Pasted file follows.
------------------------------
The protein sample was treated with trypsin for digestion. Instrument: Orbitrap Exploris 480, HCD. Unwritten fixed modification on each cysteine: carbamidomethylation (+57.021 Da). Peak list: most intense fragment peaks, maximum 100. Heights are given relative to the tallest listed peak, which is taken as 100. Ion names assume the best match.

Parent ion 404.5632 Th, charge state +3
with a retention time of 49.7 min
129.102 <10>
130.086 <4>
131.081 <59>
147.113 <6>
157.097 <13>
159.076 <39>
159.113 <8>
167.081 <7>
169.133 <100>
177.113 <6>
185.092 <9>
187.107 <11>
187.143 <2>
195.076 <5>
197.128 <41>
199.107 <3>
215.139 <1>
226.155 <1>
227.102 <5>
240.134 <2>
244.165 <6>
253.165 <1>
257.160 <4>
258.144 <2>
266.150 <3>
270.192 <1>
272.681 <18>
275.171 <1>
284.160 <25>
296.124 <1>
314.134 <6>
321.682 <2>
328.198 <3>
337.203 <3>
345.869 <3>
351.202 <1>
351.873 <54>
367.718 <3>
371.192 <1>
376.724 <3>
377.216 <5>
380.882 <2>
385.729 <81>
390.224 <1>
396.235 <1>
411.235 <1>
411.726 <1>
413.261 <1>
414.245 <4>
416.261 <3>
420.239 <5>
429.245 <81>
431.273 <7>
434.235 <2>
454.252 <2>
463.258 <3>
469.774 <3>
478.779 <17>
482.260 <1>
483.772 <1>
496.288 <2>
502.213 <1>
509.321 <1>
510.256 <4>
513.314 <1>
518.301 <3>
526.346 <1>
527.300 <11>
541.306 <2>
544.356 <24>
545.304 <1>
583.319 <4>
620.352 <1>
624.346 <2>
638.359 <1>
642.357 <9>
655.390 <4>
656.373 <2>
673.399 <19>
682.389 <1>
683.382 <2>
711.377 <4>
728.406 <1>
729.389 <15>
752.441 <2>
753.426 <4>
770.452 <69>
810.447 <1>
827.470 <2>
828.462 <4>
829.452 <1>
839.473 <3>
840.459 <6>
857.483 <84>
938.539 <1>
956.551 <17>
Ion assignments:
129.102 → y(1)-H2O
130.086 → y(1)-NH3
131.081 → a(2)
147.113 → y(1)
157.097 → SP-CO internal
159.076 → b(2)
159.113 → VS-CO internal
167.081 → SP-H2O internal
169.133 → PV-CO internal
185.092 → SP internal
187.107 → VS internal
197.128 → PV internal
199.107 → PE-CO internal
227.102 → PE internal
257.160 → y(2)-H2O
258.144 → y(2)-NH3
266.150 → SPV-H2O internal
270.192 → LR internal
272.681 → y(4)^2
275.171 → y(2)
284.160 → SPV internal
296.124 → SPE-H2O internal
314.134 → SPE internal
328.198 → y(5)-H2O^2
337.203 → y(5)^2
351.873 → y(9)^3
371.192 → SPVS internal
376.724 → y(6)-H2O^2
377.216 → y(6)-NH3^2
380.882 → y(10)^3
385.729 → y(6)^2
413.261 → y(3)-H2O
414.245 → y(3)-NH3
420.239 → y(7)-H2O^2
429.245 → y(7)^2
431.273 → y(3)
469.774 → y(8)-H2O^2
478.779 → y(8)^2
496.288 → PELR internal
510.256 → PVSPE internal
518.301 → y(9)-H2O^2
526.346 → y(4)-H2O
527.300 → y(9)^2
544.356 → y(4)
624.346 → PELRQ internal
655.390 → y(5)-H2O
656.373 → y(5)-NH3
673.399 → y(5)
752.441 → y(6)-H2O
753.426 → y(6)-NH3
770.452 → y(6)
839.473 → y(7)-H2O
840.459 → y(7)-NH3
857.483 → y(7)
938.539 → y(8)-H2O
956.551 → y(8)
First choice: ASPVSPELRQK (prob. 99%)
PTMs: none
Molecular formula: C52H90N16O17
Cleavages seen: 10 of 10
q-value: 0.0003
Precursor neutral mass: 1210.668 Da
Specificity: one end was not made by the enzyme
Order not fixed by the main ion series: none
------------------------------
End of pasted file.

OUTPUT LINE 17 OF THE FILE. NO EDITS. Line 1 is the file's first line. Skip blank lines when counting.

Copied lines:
195.076 <5>